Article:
The authors use a segregated teaching strategy to demonstrate the success of certain reading and writing instruction practices on students with disabilities. The study focused on a small population sample, including only three elementary students with disabilities. The justification for the nature of the study is focused upon the current illiteracy levels in the country, where reading and writing are described as crucial skills in terms of obtaining most types of work in the United States today.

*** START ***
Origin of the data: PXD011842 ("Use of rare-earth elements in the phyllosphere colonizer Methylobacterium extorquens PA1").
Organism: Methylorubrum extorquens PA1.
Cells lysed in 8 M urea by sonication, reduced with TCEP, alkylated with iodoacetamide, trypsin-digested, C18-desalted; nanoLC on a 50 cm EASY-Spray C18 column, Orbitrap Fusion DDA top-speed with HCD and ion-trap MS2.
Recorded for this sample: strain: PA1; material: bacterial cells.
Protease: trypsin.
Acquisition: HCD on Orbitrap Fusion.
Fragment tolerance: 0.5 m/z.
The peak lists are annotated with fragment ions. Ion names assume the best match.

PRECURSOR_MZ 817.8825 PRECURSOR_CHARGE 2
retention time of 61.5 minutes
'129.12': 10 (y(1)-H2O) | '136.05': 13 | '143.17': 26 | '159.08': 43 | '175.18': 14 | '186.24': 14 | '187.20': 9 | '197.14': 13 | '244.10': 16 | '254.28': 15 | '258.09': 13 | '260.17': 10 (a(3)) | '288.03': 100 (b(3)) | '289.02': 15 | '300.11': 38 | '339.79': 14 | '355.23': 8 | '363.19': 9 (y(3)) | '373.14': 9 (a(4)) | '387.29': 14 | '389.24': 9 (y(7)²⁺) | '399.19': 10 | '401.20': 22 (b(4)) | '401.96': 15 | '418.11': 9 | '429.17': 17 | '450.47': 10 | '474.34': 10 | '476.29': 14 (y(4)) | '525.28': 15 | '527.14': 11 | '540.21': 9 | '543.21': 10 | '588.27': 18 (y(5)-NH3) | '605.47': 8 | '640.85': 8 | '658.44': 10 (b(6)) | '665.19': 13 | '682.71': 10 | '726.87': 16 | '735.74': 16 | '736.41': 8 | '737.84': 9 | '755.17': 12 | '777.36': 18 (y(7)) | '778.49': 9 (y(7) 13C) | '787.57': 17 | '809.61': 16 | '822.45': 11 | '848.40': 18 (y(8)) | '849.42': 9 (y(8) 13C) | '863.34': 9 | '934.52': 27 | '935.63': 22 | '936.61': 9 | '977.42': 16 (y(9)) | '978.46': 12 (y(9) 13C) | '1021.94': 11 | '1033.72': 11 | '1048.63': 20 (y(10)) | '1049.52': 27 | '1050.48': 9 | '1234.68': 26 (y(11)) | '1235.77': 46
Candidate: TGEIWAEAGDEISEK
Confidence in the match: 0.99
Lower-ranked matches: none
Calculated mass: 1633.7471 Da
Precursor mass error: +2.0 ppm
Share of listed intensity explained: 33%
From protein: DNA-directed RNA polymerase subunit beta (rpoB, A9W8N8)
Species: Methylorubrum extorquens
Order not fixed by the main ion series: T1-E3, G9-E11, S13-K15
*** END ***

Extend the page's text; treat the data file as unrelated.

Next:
Specifically, the instruction strategies investigated include flashcards and reading racetracks in a segregated teaching environment. The findings suggest a relative measure of success for all students, where lower levels of ultimate achievement related to lack of school attendance rather than a shortcoming in the methods employed. Significantly, despite the fact that the investigation was conducted in a separate teaching setting, the authors conclude that the methods can be implemented in general classrooms as well. This would facilitate the inclusive environment for both children with specific disabilities and those who simply struggle somewhat with their reading and writing abilities. The implications for future investigations of the kind in a variety of settings are significant.